• figure out what their hobbies are and learn about them. Ask the student about their interests on a regular basis
  • give them positive praise for any small acomplishment
  • ask them to help you with a project
 Any time this student is NOT misbehaving, give them attention! (Even if that is just one minutes out of the day. 🙃)

Student Misbehaves because they Don't Know how to Behave Properly

This is most common with a student who does not have a good role model at home. This is the student who is allowed to do almost anything that they want at home. 

Your consequences probably don't work with this student because no one at home will care. Mom doesn't care about the clip down or principal visit.

This student is motivated by having someone who cares about them. Their home life might be lacking this feeling. Sometimes this student can get very angry and struggle with emotions.

How to reach this student:
  • choose a small daily goal to focus on rather than all of their behavior problems
  • reward them every time they meet the goal (Example: a sticker for every time they raise their hand before speaking)
  • work towards weekly goals when the student starts to show improvement
  • when the student has setbacks (which they will!), remind them that you love them still
  • find something to compliment them for daily (even if it is just a compliment about their shoes)
Remember that this is going to take time! No kid learned how to behave in a week when they were three. And they still won't learn in a week when they are eight. 

Student Misbehaves because they Need to Move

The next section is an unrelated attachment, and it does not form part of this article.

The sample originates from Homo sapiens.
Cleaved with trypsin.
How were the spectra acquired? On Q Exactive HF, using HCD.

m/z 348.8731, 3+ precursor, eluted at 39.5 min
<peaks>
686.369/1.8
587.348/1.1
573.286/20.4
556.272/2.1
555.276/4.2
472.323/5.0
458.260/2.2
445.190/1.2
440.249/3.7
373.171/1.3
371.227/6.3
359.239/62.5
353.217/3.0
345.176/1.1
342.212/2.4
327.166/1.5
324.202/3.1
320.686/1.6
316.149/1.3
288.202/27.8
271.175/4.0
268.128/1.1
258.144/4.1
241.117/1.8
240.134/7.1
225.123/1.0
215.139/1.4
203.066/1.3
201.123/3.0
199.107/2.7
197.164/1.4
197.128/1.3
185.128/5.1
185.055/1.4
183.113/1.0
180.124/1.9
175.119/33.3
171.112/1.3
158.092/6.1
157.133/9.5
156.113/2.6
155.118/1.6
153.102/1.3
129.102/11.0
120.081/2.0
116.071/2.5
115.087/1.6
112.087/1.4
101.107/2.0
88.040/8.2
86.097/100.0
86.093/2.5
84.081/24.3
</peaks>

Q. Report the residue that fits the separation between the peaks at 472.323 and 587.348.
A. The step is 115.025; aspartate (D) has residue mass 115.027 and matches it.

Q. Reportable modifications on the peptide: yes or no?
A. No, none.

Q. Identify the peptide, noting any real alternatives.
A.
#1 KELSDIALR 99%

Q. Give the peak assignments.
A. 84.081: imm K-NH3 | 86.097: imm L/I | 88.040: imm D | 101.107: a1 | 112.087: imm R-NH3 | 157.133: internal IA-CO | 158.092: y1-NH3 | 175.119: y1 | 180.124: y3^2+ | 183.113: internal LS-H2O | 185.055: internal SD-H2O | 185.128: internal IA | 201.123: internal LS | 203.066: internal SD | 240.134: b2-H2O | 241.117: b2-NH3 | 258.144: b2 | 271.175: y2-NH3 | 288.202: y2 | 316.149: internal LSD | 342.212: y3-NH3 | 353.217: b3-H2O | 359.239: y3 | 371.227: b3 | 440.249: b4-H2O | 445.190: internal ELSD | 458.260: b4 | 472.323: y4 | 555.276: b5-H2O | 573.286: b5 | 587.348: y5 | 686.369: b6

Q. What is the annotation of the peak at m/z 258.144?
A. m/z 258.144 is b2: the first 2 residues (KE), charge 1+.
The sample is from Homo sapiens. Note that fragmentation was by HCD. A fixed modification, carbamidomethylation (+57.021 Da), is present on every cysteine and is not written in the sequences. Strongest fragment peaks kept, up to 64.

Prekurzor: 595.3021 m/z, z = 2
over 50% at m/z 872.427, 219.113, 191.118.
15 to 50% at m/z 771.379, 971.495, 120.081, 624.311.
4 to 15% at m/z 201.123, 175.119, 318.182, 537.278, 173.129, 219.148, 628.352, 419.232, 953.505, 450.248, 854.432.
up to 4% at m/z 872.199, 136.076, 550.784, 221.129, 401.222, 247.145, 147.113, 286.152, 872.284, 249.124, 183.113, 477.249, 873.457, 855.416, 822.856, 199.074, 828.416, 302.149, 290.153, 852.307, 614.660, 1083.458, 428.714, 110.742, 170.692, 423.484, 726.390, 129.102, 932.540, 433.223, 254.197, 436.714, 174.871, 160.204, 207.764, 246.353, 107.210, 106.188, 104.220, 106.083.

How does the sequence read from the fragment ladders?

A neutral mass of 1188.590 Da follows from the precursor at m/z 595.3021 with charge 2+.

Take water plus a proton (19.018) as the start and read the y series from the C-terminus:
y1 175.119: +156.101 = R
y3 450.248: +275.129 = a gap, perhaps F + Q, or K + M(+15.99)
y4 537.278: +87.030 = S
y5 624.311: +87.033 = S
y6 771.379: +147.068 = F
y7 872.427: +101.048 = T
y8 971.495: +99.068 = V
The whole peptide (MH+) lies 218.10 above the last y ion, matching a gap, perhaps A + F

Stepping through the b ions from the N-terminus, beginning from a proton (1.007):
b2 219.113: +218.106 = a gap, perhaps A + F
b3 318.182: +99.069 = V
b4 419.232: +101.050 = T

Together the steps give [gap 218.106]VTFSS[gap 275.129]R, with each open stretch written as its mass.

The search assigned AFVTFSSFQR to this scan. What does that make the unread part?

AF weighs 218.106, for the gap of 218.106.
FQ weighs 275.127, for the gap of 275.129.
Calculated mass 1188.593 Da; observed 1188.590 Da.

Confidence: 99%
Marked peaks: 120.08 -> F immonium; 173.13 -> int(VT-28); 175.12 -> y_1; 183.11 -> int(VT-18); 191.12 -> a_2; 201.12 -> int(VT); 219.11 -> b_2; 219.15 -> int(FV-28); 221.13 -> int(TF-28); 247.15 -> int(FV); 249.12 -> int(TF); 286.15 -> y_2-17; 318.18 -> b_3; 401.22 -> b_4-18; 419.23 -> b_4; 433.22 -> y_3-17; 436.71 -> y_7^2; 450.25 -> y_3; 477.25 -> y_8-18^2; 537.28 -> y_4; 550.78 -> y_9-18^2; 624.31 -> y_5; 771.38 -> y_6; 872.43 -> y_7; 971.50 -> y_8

Do you have a kiddo that is always talking to his neighbors, getting in other people's personal space and out of his seat constantly?

This is common with a student who needs constant physical activity. This is the child that needs to talk and move and is unable to sit still for long periods of time. When they are asked to sit for long stretches they start fidgeting and talking. They might be ADHD, but that is not always the case.

You need to remember that their need to move is beyond their control. They aren't doing it to bug you.

How to reach this student:
  • increase hands-on activities such as STEM, art, games, centers, etc.
  • give this student time to talk (pair shares, group work, etc.)
  • try flexible seating 
  • set small goals rather than expecting perfect behavior for the entire day 
  • do not take away recess as a punishment

Student Misbehaves because they are Bored

We have all had a parent that claimed their kid's behavior problem was caused by boredom. It's annoying because it feels like they are passing the blame. But, I think this is a true problem.